Polish president steps in amid tensions over judicial changes
PR dla Zagranicy
Polish President Andrzej Duda said on Tuesday he has submitted a bill that would make it more difficult to introduce changes to the judiciary amid a row over reforms that has seen thousands taking to the streets.
Andrzej Duda. Photo: PAP/Jacek Turczyk
In a surprise move, Duda said he has put forward a bill under which parliament would select judges to an influential judicial ethics supervisory council with a three-fifths majority.
Duda also said that unless his bill was passed by MPs, he would not sign into law another government-backed bill on appointments to the Supreme Court.
A bill supported by Poland’s governing Law and Justice (PiS) party and recently passed by parliament would give the country's ruling conservatives powers to appoint judges to the influential National Council of the Judiciary (KRS).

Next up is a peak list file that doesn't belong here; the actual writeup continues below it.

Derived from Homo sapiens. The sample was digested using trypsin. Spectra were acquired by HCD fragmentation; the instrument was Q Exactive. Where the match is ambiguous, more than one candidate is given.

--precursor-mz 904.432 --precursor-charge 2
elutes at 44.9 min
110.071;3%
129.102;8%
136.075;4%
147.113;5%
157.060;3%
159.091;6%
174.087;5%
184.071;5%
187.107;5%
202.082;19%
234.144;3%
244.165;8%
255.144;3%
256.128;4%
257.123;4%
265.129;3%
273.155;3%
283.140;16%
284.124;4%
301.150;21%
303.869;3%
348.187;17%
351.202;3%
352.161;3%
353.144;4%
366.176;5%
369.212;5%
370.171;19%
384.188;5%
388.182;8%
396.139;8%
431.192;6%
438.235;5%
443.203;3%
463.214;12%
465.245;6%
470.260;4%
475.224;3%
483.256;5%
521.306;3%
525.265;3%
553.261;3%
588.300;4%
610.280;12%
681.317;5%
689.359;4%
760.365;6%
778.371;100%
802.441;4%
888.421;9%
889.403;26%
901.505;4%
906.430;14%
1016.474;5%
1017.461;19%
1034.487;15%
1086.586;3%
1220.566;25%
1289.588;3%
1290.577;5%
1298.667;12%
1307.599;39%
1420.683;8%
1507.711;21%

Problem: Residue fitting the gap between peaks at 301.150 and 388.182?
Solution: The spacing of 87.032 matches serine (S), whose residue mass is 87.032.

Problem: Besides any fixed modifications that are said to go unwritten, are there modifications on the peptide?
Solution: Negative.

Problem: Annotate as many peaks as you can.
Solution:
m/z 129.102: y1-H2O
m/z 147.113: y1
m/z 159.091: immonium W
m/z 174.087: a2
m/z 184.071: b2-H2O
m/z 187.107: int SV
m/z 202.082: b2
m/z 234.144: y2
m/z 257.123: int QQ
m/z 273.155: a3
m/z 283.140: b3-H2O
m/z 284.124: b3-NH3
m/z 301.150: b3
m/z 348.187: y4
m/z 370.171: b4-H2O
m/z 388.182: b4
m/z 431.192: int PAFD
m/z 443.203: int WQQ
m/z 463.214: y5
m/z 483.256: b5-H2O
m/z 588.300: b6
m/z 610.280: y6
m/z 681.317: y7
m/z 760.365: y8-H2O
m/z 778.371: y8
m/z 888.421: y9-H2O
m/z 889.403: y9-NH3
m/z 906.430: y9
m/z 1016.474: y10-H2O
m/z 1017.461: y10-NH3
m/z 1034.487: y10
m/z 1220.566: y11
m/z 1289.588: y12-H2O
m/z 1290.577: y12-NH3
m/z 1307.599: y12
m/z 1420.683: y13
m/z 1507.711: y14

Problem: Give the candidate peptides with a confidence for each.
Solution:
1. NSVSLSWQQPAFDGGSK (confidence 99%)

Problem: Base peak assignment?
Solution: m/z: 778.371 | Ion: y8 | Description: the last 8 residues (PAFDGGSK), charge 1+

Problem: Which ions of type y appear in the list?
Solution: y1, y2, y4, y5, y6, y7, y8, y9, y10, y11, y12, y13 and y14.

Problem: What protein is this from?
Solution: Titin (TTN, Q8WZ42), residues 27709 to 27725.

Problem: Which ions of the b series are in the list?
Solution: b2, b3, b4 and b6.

The Law and Justice party, from which Duda hails, has a majority in the lower house but does not command a three-fifths majority. To achieve that number, PiS would need the support of the opposition Kukiz '15 grouping and of a handful of unaffiliated and other deputies.
Judicial reforms are needed in Poland but “reforms should be wise and reforms should be carried out peacefully,” Duda said in a special, firmly-worded address on Tuesday.
He added that his bill “aims to prevent... one thing: claims that the National Council of the Judiciary is politicized by just one party and therefore act on political orders. There cannot be such an impression in Polish society.”
The Law and Justice party has said sweeping changes are needed to reform an inefficient and sometimes corrupt judicial system.
But thousands took to the streets at the weekend in opposition to the proposed changes, accusing Law and Justice of aiming to stack courts with its own candidates and to dismantle the rule of law.
European Parliament chief Antonio Tajani earlier on Tuesday warned Duda that changes to the judiciary planned by PiS “could be against the fundamental principles of the EU.”
Meanwhile, Thorbjoern Jagland, the Secretary General of human rights body the Council of Europe, voiced concern about planned changes to Poland’s Supreme Court.